Dice Percentages

The Probability of Success (Or, Confessions of a Personal-Finance Writer)

Dice Percentages

Having spent nearly a decade writing about investment management for the little guy, I have come to the conclusion that I no longer believe in the basic premise of my public persona - a surreal cross between Harry Markowitz and Johnny Appleseed, as a friend put it.

A decade ago, I really did believe that the average investor could do it himself. After all, the flesh was willing, the vehicles were available, and the math wasn’t that hard.

I was wrong. Having emailed and spoken to thousands of investors over the years, I’ve come to the sad conclusion that only a tiny minority, at most one percent, are capable of pulling it off. Heck, if Helen Young Hayes, Robert Sanborn, Julian Robertson, and the nation’s largest pension funds can’t get it right, what chance does John Q. Investor have?

Why the sad state of affairs? It’s pretty simple. To invest competently, you need four faculties:

  • An interest in investing. It’s no different from cooking, gardening, or parenting. If you don’t enjoy it, you’ll do a lousy job. Most people enjoy finance about as much as Carmela Soprano enjoys her husband’s concept of marital fidelity.
  • The horsepower to do the math. As Scott Burns explained to me years ago, fractions are a stretch for 90% of the population. The Discounted Dividend Model, or at least the Gordon Equation? Geometric versus arithmetic return? Standard deviation? Correlation, for God’s sake? Fuggedaboudit!
  • The knowledge base—Fama, French, Malkiel, Thaler, Bogle, Shiller—all seven decades of evidence-based finance back to Cowles. Plus, the "database" itself—a working knowledge of financial history, from the South Sea Bubble to Yahoo!
  • The emotional discipline to execute faithfully, come hell, high water, or Bob Prechter. Mr. Bogle makes it sound almost easy: "Stay the course." Alas, it is not.

I expect no more than 10% of the population passes muster on each of the above points. The devastating part is, to succeed you need to string all four together. Thus, in a state of nature, just 0.01% of investors have what it takes. An optimist might guess a 30% success rate on each count, in which case one percent of the population can make all four.

Perhaps I overstate the case. After all, these four abilities are not entirely independent: if you’re smart enough, it’s more likely you’ll be interested in finance and be driven to delve into the appropriate finance literature. But even if true, more than a little luck is involved. Head down to the personal-finance section of your local Barnes and Noble, and you’re more likely to run into Suze Orman than Jack Bogle. You’ll need a telescope to find the really important stuff. Worse, I’m here to tell you that the last condition—the ability to deploy what Charley Ellis calls "the emotional game"—is completely independent of the other three. I wish I had a nickel for every smart, savvy, and motivated financial type I’ve met who simply could not execute.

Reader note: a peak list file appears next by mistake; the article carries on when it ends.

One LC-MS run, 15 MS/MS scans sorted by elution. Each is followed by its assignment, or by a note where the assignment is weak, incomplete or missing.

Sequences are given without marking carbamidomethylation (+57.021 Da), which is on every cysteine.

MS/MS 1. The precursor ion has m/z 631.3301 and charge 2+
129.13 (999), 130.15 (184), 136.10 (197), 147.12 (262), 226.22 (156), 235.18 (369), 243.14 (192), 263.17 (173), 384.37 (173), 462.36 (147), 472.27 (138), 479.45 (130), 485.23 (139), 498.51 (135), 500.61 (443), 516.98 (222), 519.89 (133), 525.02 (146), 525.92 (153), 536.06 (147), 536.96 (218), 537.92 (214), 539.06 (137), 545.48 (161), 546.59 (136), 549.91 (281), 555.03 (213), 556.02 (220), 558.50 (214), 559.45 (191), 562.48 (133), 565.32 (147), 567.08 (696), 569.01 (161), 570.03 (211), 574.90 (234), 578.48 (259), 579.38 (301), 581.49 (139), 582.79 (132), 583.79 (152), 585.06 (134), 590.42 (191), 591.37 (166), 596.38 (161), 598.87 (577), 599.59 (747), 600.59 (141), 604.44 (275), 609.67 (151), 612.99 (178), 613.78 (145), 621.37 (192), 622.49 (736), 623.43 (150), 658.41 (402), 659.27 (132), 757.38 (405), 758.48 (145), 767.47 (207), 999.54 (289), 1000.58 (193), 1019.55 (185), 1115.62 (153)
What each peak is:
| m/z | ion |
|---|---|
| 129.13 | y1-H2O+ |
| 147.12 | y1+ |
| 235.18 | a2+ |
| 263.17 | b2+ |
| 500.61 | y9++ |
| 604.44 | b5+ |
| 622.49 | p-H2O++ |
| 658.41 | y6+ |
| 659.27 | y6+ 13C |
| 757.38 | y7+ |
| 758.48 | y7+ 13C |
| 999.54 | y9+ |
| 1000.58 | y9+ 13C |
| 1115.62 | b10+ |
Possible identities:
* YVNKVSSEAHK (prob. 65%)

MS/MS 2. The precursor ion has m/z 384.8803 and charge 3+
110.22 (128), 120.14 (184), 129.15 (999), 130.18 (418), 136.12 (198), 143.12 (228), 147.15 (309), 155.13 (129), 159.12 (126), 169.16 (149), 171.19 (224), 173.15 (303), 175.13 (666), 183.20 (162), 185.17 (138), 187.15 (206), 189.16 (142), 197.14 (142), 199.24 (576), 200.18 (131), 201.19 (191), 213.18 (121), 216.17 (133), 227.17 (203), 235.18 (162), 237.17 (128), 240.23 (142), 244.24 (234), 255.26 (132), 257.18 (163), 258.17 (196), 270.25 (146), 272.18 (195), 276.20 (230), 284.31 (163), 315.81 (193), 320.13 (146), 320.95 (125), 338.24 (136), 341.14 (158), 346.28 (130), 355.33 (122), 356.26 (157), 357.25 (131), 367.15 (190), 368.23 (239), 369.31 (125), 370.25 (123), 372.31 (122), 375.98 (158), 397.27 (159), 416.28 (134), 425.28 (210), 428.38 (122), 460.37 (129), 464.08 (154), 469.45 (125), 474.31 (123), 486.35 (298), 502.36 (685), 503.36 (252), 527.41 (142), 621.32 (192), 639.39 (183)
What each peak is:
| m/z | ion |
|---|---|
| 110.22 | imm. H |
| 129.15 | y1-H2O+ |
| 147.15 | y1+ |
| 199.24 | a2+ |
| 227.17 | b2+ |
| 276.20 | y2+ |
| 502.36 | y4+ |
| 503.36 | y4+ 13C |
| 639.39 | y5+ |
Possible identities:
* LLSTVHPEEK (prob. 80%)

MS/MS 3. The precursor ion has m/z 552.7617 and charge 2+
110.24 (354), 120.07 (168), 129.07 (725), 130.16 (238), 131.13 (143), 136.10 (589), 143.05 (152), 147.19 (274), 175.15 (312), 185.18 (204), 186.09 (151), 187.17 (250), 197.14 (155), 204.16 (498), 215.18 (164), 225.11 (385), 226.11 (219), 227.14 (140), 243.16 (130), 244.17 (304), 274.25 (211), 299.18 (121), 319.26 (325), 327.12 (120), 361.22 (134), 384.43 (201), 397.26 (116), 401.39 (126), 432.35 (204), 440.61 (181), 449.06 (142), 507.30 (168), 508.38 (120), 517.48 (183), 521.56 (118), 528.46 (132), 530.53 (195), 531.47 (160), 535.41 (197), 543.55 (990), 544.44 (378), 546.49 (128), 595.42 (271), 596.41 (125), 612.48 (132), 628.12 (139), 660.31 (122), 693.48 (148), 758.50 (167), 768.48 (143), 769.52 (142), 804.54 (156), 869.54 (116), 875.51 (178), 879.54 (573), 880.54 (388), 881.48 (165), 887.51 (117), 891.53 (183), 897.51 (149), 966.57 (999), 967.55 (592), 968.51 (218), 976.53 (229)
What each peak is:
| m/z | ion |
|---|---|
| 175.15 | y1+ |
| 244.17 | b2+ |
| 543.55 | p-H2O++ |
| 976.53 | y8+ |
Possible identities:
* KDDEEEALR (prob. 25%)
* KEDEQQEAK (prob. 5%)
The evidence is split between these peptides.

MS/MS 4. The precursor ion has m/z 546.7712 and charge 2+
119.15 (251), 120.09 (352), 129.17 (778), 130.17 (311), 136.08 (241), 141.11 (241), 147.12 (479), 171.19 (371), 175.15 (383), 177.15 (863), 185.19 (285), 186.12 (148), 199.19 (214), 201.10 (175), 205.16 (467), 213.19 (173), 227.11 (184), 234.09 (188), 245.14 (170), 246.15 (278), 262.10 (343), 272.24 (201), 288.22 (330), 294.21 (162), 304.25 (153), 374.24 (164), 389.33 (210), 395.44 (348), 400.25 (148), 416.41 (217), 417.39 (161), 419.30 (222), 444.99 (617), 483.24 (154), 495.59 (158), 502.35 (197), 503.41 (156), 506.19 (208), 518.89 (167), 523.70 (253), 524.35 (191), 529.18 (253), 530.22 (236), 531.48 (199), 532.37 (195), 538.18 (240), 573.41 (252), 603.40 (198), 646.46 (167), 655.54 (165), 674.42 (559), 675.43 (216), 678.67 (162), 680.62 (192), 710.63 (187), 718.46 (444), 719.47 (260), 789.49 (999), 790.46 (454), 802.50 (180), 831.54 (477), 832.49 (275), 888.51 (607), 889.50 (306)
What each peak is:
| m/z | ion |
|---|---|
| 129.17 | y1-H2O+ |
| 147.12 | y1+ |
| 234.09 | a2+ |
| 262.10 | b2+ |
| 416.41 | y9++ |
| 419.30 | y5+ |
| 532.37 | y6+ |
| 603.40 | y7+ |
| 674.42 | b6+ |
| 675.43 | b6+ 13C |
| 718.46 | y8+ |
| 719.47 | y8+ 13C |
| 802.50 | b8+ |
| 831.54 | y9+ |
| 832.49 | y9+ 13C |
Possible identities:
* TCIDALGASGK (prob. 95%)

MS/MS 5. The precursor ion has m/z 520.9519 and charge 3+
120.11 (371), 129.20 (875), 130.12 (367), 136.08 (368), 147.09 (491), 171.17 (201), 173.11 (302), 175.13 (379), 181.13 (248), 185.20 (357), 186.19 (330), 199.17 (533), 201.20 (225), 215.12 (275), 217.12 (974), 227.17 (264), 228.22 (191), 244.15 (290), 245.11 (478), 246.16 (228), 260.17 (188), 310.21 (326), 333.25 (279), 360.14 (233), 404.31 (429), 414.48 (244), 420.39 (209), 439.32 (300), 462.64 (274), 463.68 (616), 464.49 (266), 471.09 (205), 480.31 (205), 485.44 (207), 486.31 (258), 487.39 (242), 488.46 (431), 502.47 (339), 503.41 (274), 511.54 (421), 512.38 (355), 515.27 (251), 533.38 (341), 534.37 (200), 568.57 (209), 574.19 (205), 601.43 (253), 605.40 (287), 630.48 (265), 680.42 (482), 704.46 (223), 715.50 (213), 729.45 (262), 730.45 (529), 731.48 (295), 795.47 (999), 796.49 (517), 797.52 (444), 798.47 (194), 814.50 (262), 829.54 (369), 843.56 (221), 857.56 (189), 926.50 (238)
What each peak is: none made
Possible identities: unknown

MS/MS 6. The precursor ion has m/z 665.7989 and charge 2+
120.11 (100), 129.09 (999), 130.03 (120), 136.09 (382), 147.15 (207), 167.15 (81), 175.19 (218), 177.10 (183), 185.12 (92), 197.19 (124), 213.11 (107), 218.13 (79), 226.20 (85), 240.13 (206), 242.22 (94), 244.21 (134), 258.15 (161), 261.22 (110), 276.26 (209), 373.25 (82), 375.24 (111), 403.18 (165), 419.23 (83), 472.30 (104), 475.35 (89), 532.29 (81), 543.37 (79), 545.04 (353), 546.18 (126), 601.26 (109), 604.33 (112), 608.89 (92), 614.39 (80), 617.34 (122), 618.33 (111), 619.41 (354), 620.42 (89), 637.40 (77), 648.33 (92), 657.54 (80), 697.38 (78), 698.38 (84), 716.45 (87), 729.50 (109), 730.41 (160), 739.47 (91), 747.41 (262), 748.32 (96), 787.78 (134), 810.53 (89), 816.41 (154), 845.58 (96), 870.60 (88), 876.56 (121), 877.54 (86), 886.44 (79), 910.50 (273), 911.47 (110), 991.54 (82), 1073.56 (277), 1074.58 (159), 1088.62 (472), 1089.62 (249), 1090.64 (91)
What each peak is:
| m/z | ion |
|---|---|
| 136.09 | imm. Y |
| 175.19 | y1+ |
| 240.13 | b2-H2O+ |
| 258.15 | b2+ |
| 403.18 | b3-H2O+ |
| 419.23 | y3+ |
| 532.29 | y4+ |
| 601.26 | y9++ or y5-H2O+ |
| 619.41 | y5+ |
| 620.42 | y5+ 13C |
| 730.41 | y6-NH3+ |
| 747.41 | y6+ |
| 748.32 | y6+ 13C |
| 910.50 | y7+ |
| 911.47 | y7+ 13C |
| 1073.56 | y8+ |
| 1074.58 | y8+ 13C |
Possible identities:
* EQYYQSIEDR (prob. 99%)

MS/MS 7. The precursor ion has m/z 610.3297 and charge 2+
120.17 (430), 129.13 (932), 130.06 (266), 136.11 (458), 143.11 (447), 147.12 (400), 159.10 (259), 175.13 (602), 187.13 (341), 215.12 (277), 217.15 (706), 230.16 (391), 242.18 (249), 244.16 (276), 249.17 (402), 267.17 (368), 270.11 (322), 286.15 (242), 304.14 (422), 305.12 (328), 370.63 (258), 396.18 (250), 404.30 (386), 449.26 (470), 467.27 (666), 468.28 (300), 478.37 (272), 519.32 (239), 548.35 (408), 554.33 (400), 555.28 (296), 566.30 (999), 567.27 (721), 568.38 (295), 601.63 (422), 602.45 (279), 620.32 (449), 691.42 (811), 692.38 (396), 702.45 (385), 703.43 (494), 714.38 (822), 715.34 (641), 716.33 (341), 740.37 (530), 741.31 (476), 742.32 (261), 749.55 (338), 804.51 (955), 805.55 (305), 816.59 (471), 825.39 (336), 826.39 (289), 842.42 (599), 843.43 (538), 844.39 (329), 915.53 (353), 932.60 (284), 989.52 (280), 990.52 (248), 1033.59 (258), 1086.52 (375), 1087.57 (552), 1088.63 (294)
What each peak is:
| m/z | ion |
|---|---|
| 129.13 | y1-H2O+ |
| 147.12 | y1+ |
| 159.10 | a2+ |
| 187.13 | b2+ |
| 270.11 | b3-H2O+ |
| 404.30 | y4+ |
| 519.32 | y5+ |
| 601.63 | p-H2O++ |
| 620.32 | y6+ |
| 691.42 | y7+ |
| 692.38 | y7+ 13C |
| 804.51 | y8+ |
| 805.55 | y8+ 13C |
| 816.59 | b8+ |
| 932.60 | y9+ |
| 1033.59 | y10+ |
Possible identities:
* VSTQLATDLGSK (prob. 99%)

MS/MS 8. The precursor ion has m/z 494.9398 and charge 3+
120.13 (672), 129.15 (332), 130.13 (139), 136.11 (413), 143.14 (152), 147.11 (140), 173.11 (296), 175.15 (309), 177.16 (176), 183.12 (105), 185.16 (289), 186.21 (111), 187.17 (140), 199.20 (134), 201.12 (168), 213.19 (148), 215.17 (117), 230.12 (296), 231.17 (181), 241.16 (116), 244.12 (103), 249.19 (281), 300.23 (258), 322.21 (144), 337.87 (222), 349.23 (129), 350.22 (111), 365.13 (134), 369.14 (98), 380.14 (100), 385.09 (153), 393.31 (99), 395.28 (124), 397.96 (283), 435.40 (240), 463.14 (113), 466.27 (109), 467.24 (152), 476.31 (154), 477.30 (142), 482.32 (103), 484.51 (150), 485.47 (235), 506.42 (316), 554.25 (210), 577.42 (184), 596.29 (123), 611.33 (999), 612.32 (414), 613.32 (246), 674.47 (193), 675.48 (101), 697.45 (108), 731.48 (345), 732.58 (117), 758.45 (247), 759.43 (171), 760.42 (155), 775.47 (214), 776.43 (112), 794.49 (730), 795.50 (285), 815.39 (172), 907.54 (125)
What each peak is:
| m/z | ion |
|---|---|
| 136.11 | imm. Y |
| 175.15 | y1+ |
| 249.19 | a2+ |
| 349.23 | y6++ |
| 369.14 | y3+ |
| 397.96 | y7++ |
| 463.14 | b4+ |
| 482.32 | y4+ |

There are exceptions. Come to a Vanguard Diehards meeting and you’ll think there is hope. Then travel a few feet down the hall where the gurus of the month are holding forth and you’re quickly brought back to reality.

Call Me Vladimir Illych

In my opinion, about the only way to disseminate financial competency among more than a few percent of the population would involve totalitarian methods—establishing an Efficient Markets Propaganda Ministry. Investment reeducation camps would be set up for the likes of Jim Glassman, Abby Cohen, and the Beardstown Ladies, featuring several hours per day of remedial math and statistics.

Short of that, the Forces of Darkness will remain ascendant. It cannot be any other way. In a society with an increasingly abbreviated attention span and burgeoning innumeracy, the logic of asset-class-based passive investing has about as much appeal as the vegetarian buffet at a cattleman’s convention. There is no place for CNBC and 95% of the nation’s financial journalists in the World According to Bogle.

Of course, I’m not recommending the establishment of efficient-market martial law, administered with an iron fist from Valley Forge, Chicago, and Santa Monica. Rather, I’m pointing out that in a liberal democracy, the overwhelming majority of the population will always invest incompetently. Our society pays many costs for our precious civil liberties; this is surely one of the smaller ones.

The good news is that this increases the rewards to those who make the effort. After all, in a world where everyone knows how to calculate realistic expected returns, eschews high expenses, and trades little (and then only concavely), the marginal reward for doing so is low.

The main purpose of this exposition is not to consider how we can increase aggregate investor competence. This is a process so glacially slow that the grim reaper easily outruns it. Take a look around after every bubble and you’ll find that the only investors left reasonably intact have gray hair.

Rather, I want to focus debate on just who should be running the nation’s investment pools. An overriding concern for public safety mandates that those commanding the nation’s airliners, nuclear power plants, and military hardware obtain and maintain a precisely defined degree of competence. We should demand no less of those managing the country’s retirement portfolios. The events of the past few years underline the bankruptcy of the notion that every worker can be his or her own portfolio manager. The default option for retirement accounts should be a professionally managed low-cost balanced approach, preferably passive. Only those who can demonstrate competence in evidence-based finance should be licensed to drive their retirement vehicles on the public highways of our capital markets.